'Wall of Shame' exposes 21M medical record breaches

Notification, reporting part of new rules under the Health Information Technology for Economic and Clinical Health Act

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But not all the data potentially exposed is lost by the health providers themselves. For example, in a statement issued in April last year, Health Net said it was notified by IBM, its IT vendor at the time, that it could not account for "several server drives," which contained 1.9 million patient records.

Health Net said it acted "promptly, decisively and appropriately to protect affected individuals."

Health Net stated that it worked with IBM and other experts to investigate the incident, and it notified affected individuals whose records had gone missing "in fewer than 60 days, in accordance with federal law." The company stated that no evidence has been found to indicate the records have been used inappropriately.

"We voluntarily agreed to provide affected individuals with two years of credit monitoring, $1 million in insurance protection and reimbursement for costs associated with the freezing and unfreezing of an individuals credit," Health Net stated.

Hospitals, insurance plans and physician practices can avoid penalties by simply encrypting the health care data or by destroying the electronics that house the data at end of life. Unfortunately, too few organizations are getting the message.

"We're seeing daily reports of doctors offices being broken into for the CPU, the hard drive," Seeger said. "It's not just the mobile device. It's anything electronic that people can sell."

Under the HITECH Act, there are four categories of violations that reflect increasing levels of culpability. A maximum penalty amount of $1.5 million can be levied for each violation.

When healthcare organizations violate HIPAA privacy rules, the U.S. Department of Health and Human Services (HHS) hammers out a resolution agreement with the organization. Under the agreement, the healthcare organization performs certain obligations, such as staff training, and makes reports to HHS, typically for a period of three years. The agreement likely would also include the payment of a resolution amount.

When HHS is not able to reach a satisfactory resolution through demonstrated compliance or corrective action, "Civil Monetary Penalties" may be imposed for noncompliance. To date, HHS has entered into nine resolution agreements and issued civil monetary penalties against only one organization.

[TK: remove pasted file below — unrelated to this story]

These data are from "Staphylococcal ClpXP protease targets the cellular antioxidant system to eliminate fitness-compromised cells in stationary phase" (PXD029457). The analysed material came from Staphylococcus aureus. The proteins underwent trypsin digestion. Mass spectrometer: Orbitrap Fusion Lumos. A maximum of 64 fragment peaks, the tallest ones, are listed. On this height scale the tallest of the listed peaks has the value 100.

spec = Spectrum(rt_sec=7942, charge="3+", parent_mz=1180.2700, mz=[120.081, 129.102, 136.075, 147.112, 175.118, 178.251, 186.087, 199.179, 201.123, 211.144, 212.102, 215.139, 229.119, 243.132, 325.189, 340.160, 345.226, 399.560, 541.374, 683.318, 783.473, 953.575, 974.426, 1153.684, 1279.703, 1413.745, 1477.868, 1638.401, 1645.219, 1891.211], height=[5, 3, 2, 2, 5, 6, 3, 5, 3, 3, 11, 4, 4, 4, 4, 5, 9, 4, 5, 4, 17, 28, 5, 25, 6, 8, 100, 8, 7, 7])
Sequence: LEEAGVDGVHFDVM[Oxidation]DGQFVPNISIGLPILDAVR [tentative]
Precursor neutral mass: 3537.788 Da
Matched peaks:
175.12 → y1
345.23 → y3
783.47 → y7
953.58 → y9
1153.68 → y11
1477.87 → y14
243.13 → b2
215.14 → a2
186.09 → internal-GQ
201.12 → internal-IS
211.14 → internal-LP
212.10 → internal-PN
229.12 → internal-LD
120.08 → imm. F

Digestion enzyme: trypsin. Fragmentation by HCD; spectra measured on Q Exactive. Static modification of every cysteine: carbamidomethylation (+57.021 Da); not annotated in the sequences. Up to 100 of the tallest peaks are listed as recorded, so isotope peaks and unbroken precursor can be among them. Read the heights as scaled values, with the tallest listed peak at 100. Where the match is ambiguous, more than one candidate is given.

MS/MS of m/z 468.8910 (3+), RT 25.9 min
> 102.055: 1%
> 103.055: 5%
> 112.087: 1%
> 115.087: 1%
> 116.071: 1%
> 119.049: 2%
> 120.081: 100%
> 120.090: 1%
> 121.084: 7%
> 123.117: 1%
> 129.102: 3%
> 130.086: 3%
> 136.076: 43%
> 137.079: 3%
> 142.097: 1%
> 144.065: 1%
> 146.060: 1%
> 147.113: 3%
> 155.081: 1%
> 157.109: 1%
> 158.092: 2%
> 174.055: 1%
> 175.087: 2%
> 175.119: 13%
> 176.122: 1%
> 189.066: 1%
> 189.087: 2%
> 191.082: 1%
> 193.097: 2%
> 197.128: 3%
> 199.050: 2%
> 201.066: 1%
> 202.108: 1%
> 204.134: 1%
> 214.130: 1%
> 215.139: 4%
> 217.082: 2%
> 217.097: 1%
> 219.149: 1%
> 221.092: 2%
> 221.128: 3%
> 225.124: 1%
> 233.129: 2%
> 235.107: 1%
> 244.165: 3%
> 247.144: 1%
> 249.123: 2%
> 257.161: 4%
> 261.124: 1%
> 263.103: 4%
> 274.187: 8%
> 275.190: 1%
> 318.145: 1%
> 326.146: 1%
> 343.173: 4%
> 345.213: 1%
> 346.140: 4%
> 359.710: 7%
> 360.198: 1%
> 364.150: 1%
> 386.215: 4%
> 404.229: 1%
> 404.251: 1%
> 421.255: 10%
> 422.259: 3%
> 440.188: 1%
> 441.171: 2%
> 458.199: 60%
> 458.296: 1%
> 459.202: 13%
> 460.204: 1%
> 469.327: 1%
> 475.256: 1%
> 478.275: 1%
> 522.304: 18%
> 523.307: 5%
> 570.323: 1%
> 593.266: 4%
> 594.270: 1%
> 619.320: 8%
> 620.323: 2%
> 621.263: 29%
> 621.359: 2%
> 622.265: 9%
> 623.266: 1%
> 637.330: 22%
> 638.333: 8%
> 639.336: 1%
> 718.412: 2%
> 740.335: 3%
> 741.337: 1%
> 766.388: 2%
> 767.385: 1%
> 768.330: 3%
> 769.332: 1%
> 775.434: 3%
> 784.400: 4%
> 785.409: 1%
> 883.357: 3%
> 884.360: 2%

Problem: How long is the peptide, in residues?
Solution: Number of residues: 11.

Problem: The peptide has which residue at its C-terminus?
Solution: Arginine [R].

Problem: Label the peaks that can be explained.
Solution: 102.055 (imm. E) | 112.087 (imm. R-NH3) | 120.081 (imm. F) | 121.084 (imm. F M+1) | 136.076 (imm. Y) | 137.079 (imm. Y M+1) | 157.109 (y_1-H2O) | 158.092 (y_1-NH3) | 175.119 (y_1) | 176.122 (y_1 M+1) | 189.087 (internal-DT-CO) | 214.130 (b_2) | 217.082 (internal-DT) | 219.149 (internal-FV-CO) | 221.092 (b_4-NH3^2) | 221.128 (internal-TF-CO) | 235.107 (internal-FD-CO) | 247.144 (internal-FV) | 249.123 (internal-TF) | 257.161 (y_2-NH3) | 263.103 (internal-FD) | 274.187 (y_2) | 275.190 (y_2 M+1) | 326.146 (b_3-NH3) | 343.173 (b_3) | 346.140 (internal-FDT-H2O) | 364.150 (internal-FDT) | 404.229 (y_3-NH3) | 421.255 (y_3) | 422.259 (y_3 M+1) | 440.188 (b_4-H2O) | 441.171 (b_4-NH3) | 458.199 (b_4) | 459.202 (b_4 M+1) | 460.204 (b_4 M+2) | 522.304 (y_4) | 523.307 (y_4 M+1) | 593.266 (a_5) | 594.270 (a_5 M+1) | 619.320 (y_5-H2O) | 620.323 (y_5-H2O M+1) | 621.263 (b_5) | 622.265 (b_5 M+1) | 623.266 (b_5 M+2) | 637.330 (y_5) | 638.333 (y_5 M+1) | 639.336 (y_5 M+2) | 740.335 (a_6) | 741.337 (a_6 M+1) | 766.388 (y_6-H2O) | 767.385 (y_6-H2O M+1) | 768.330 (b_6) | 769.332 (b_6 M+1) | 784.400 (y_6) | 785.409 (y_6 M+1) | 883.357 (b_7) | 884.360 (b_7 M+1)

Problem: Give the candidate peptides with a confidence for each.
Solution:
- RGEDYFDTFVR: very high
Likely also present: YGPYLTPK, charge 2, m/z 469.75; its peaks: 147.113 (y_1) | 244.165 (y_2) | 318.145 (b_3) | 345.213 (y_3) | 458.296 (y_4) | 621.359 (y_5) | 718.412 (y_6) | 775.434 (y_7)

HHS hit Cignet Health of Prince George's County with a $4.3 million civil monetary penalty. Other top breaches are still under investigation, Seeger said.

OCR said it found that Cignet violated 41 patients rights by denying them access to their medical records when requested between September 2008 and October 2009.

"During the investigations, Cignet refused to respond to OCRs demands to produce the records. Additionally, Cignet failed to cooperate with OCRs investigations of the complaints and produce the records in response to OCRs subpoena," HHS stated in a news release at the time.

On March 9, Blue Cross Blue Shield of Tennessee (BCBS) settled with the HHS to the tune of $1.5 million for 57 unencrypted computer hard drives that were stolen from a leased storage facility in 2009. BCBS has since encrypted all of its hard drives, representing 885TB of data. BCBS said it spent more than 5,000 man-hours on the encryption effort, which cost the company $6 million.

In June 26, the Alaska Department of Health and Social Services (DHSS) also settled with the HHS for $1.7 million, along with a three-year corrective action plan for the theft of an USB hard drive rom an employee's vehicle. The hard drive had a relatively small number of records on it, representing only 501 people. That case represents the first HHS action against a state agency.

"The settlement is based on multiple violations of the Rule, not the number of records involved in the incident that sparked the investigation," Seeger said.

The OCR found "long-standing non-compliance with the HIPAA Security Rules."

"I think the fines and the list sends a strong signal," she added.

Lucas Mearian covers storage, disaster recovery and business continuity, financial services infrastructure and health care IT for Computerworld. Follow Lucas on Twitter at  @lucasmearian or subscribe to Lucas's RSS feed . His e-mail address is lmearian@computerworld.com.

See more by Lucas Mearian on Computerworld.com.

Copyright © 2012 IDG Communications, Inc.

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